Since the car crash that took her father’s life three years ago, Emma’s
life has been a freaky—and unending—lesson in caution. Surviving
“accidents” has taken priority over being a normal seventeen-year-old, so
Emma spends her days taking pictures of life instead of living it. Falling
in love with a boy was never part of the plan. Falling for a reaper who
makes her chest ache and her head spin? Not an option.
It’s not easy being dead, especially for a reaper in love with a girl fate
has put on his list not once, but twice. Finn’s fellow reapers give him
hell about spending time with Emma, but Finn couldn't let her die before,
and he’s not about to let her die now. He will protect the girl he loves
from the evil he accidentally unleashed, even if it means sacrificing the
only thing he has left…his soul.
Here is a special exerpt from Inbetween:
Sometimes Emma made me feel so alive, I almost forgot I was dead.
I sank down onto the side of her bed, amazed by the blazing wildfire that swept through me whenever Emma was near enough to touch. I took a deep, unneeded breath, and settled down on my side next to her. The mattress didn’t sink. The springs didn’t groan with the weight of an extra body. The distance between us was an impossible void. Inches that might as well have been miles. Miles that left me wanting in so many ways that I ached.
Even the sun couldn’t resist her. Its glowing rays caressed her skin, and stained her hair the satiny color of summer wheat. Before I knew what was happening, my hand followed their lead. Cells ignited. My skin burned, screaming with the agonizing need to touch—
“What do you think you’re doing?”
I jerked my hand away just as Easton melted up from the polished hardwood floor beneath the window. Like an oil slick coming to life, he unfolded his long, shadowy legs until he was just an ink blot against the square of tangerine sunrise behind him. His violet eyes pinned me like a kid caught with his hand in the cookie jar.
Which, I kind of was.
“Nothing,” I lied.
“Yeah, looked like nothing.” He strolled across the room accompanied by a wave of sulfur and smoke, the black serpent tattoo on his neck glinting. “What were you planning to do, recite her poem? I swear to God, if you were still alive I’d confiscate your man card.”
I ignored the barb and scrunched up my nose. “Jesus, Easton. Don’t they have a shower somewhere between here and the afterlife?”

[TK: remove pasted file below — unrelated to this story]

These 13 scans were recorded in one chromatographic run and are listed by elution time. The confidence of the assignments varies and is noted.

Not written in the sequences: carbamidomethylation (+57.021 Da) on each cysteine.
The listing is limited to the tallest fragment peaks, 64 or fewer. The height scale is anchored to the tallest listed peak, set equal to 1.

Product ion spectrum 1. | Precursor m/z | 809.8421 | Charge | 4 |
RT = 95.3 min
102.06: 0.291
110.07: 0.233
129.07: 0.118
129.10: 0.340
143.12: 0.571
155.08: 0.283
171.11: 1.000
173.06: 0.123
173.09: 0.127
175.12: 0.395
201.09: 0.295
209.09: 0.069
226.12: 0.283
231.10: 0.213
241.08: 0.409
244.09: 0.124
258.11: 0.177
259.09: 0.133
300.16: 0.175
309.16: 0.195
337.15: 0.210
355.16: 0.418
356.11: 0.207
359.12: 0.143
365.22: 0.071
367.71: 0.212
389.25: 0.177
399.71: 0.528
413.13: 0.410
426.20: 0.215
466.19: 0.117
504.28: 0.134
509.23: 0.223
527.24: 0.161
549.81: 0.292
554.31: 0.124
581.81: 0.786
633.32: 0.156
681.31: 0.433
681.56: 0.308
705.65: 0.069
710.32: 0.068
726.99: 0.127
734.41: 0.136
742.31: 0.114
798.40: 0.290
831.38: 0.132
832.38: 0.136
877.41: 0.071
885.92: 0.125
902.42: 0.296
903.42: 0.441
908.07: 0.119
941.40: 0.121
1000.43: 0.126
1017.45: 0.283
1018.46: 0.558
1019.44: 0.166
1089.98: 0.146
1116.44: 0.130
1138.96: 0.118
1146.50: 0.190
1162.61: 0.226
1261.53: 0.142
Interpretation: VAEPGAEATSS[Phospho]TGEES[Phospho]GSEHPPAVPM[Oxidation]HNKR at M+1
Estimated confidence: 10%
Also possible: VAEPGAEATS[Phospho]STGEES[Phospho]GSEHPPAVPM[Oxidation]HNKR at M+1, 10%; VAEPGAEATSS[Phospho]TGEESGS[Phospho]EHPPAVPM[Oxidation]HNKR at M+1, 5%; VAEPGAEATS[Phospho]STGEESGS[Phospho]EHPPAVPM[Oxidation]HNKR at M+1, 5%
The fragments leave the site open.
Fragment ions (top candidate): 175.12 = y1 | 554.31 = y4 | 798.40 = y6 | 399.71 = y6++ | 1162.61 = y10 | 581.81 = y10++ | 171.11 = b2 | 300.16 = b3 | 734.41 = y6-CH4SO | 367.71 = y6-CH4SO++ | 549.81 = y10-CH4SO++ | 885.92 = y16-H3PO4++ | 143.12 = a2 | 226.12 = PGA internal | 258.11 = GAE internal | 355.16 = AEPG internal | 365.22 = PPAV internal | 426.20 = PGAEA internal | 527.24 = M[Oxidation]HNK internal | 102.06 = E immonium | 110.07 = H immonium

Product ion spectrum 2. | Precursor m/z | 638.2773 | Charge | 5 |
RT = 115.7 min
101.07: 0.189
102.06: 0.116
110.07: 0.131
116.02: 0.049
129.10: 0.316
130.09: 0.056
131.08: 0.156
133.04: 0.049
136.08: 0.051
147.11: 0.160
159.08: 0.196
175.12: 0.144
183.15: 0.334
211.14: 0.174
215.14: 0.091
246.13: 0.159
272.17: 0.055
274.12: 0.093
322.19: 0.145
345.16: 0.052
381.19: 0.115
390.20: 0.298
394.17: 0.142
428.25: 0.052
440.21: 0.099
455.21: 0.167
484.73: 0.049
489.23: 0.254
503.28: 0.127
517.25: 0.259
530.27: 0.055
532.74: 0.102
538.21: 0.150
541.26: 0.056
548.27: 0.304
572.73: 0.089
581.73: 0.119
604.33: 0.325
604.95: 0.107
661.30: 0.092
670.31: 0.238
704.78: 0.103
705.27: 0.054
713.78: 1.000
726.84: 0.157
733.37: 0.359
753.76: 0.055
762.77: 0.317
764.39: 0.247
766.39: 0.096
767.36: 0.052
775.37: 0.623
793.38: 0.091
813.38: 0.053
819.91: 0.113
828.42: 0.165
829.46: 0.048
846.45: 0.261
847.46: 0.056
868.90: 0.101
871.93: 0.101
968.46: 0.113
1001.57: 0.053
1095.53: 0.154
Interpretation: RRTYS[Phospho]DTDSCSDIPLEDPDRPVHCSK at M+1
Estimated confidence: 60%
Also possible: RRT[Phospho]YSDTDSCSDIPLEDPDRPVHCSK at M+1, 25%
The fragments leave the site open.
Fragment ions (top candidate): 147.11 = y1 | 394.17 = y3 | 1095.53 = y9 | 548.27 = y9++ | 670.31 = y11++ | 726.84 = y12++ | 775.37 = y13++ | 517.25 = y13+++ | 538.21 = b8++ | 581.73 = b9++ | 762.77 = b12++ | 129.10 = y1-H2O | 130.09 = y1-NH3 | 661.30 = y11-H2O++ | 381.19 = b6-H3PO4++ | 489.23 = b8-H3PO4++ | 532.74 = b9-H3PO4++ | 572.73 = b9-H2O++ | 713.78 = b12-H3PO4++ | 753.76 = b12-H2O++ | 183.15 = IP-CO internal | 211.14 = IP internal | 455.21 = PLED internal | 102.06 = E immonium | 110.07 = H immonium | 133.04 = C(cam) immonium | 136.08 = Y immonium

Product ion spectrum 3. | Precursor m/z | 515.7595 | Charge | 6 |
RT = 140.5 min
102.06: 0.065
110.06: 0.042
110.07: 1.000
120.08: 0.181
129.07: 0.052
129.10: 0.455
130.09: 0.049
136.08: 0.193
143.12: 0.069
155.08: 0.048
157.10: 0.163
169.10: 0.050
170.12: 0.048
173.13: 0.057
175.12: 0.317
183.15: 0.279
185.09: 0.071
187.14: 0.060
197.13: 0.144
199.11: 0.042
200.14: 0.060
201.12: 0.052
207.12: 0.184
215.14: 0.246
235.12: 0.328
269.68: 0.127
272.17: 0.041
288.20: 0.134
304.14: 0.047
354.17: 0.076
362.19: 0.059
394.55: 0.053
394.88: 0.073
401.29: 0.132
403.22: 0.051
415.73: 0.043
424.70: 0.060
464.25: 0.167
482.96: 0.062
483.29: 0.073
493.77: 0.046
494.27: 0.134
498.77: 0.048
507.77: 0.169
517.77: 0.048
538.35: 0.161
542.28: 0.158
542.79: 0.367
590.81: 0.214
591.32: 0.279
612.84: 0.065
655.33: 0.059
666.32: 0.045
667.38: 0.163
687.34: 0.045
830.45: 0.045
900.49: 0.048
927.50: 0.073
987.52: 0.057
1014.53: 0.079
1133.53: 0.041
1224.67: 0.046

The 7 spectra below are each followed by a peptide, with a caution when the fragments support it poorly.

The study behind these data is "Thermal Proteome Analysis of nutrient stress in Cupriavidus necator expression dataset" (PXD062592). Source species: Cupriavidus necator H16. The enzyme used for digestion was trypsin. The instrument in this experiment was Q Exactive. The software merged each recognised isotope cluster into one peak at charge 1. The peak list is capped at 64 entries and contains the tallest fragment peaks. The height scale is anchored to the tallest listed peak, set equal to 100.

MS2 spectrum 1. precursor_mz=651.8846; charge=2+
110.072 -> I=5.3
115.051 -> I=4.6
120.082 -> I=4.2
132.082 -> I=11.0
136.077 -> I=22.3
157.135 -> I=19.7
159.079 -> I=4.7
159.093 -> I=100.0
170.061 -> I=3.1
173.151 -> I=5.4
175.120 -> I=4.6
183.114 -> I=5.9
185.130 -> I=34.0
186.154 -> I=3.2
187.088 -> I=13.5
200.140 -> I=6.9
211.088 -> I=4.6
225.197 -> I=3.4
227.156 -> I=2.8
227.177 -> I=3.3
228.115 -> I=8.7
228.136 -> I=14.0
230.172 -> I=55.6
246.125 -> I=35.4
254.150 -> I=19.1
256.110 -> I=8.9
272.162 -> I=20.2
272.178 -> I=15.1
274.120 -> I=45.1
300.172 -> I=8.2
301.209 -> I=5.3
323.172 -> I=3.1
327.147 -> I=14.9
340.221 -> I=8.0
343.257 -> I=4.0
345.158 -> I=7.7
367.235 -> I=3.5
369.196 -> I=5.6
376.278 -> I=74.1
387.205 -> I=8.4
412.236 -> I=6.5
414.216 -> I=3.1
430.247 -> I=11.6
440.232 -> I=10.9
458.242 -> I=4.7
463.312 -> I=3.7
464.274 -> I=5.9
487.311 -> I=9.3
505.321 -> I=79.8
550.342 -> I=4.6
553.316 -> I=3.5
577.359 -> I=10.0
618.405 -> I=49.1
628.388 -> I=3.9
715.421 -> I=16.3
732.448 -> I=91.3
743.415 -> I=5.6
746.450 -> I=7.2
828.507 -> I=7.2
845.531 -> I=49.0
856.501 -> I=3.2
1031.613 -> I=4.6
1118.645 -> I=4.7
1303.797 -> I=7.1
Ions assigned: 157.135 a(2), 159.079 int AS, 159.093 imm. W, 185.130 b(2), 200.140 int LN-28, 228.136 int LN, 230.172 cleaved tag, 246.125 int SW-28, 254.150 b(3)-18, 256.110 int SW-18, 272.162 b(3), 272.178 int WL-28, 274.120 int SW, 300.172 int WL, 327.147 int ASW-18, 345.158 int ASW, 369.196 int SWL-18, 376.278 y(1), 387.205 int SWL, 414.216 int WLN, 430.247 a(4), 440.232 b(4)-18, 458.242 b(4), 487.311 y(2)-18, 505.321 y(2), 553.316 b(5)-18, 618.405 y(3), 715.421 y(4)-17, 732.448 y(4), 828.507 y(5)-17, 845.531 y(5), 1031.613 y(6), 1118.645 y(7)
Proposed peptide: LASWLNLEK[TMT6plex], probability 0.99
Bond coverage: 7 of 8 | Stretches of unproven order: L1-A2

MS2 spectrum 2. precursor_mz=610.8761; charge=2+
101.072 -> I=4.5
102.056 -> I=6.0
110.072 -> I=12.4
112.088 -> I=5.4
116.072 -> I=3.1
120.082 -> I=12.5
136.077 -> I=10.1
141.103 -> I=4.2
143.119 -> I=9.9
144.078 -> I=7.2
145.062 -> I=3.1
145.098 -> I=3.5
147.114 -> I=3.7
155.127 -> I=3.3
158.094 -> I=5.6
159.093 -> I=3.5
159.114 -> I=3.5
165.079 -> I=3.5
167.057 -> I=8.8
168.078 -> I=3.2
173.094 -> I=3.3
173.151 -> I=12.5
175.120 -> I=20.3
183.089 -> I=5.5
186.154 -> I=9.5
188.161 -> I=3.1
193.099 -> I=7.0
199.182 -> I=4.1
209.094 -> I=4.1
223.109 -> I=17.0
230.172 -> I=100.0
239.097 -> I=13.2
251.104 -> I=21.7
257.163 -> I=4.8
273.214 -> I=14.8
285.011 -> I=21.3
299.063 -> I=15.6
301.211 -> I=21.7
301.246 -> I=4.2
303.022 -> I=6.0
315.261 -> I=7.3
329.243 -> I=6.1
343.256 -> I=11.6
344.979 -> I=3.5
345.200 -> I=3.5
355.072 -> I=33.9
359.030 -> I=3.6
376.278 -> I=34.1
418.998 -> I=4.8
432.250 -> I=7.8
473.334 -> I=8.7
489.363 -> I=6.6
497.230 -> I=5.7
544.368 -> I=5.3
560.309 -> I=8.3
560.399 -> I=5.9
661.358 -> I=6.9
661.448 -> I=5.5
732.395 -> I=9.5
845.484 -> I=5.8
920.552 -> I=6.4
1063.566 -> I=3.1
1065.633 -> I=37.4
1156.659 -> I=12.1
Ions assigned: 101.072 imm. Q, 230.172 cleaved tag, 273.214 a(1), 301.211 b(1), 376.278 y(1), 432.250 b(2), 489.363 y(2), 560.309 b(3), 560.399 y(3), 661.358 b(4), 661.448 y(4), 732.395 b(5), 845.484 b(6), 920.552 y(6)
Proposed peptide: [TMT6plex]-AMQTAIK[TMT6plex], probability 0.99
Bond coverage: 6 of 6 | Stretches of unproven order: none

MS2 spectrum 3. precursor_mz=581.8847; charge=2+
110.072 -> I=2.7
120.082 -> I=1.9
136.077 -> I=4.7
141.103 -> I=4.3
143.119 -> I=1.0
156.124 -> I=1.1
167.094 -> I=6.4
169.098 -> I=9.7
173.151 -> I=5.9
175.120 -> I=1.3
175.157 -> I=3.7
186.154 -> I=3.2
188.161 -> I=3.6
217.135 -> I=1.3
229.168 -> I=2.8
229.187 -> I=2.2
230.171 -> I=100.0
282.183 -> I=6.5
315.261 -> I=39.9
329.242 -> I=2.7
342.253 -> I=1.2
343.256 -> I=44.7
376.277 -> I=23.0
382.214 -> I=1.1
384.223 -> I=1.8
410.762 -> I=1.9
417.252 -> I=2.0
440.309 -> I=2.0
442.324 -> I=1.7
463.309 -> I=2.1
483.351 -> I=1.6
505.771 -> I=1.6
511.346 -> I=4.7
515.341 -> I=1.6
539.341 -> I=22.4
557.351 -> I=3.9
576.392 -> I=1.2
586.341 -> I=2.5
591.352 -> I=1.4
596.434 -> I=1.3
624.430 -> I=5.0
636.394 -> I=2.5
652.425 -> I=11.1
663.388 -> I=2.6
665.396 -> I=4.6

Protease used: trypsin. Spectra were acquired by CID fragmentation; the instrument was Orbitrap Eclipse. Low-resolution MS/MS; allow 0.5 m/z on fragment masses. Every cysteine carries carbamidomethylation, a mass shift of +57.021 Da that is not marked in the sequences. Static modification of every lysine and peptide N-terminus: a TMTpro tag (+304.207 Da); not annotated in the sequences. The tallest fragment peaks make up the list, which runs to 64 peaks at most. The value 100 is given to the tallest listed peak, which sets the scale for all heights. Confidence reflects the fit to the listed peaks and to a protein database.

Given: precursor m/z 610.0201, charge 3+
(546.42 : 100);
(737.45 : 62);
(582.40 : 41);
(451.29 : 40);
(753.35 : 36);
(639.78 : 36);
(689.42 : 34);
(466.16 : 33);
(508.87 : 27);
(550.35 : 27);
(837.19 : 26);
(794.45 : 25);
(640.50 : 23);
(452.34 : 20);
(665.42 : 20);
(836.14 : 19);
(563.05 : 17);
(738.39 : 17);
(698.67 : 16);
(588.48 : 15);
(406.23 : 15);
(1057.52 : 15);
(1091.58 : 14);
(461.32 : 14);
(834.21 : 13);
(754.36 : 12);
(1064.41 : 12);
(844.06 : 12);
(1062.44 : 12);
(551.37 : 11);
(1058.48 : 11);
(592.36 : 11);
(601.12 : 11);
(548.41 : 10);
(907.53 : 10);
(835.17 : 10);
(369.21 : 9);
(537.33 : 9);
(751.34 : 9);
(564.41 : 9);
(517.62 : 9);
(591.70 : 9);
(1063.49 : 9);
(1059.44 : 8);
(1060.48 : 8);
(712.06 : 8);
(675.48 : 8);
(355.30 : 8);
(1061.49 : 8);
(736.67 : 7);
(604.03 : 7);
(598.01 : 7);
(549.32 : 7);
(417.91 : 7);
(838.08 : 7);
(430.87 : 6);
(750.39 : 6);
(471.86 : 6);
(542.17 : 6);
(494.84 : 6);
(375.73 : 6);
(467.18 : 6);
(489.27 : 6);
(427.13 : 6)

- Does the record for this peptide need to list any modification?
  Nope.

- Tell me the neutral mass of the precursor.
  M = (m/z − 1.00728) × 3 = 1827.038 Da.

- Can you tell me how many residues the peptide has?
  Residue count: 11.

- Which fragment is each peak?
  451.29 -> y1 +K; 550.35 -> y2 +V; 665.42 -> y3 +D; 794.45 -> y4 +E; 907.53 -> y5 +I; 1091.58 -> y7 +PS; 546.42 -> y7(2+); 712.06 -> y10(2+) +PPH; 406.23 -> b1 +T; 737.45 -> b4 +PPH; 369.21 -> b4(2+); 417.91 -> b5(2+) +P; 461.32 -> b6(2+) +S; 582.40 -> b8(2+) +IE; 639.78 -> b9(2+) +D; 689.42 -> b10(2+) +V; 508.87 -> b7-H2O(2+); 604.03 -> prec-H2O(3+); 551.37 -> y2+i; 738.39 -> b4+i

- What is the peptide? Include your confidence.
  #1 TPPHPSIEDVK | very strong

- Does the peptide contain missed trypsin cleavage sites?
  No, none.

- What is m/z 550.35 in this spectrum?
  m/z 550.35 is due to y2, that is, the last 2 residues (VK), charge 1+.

“Screw you. You didn’t just have to tow somebody’s grandpa to Hell.” He brushed something chalky and grey off of his cloak and a shudder worked its way down my spine. God only knows who or what it belonged to. “Besides I wasn’t the one about to feel up a sleeping human.”
“Save it.” He waved his hand. “We have work to do. I don’t have time for your useless obsession with the human today.”
“Will you please stop calling her that?”
“What?” Easton glanced up from Emma’s vanity, where he’d been inspecting the various lotions and bottles like he was on some alien planet. Then again, Easton had been dead for something like four hundred years, so all of her stuff probably was sort of alien to him.
“The human. You make me sound like a freak. It’s not like we’re a different species for God’s sake. We were humans, too, or don’t you remember that far back?”
“Were. Past tense.”
We could have gone back and forth like that for hours, but the call came. It always did. It started in my bones—a cold so cutting that it sliced through me like a machete. When I looked up, Easton’s jaw was clenched, his muscles taut and ready. He slowly closed his hand around the handle of his scythe that burned black and softly smoked at his side. I flexed my fingers as the icy ribbons of death worked their way through each one of my limbs.
“Can you take this one for me?” I asked. “You’re already going to be there, and I just got back—”
“No,” Easton said. “Hell no. I have my own job to do. I can’t keep covering for your sorry ass. Besides, you’re already on thin ice with Balthazar. Don’t push your luck, Finn. Just keep your nose down, collect your souls, and thank the Almighty that you don’t have my job. Now let’s go.”
“Yeah, but…” My eyes returned to Emma. Sleeping. Perfect. Safe.
“For the love of God. She’ll be fine, you pansy.” Easton clamped a hand over my shoulder and dragged me from the bed.
“How do you know?”
He shrugged. “I don’t.”
With that he vanished, consumed in a flash by the keening wails of the damned. The screams beckoned. Clawed at me from the inside out.
Rule one as a seeker: Death doesn’t wait for anyone.
And it sure as hell wasn’t waiting for me now.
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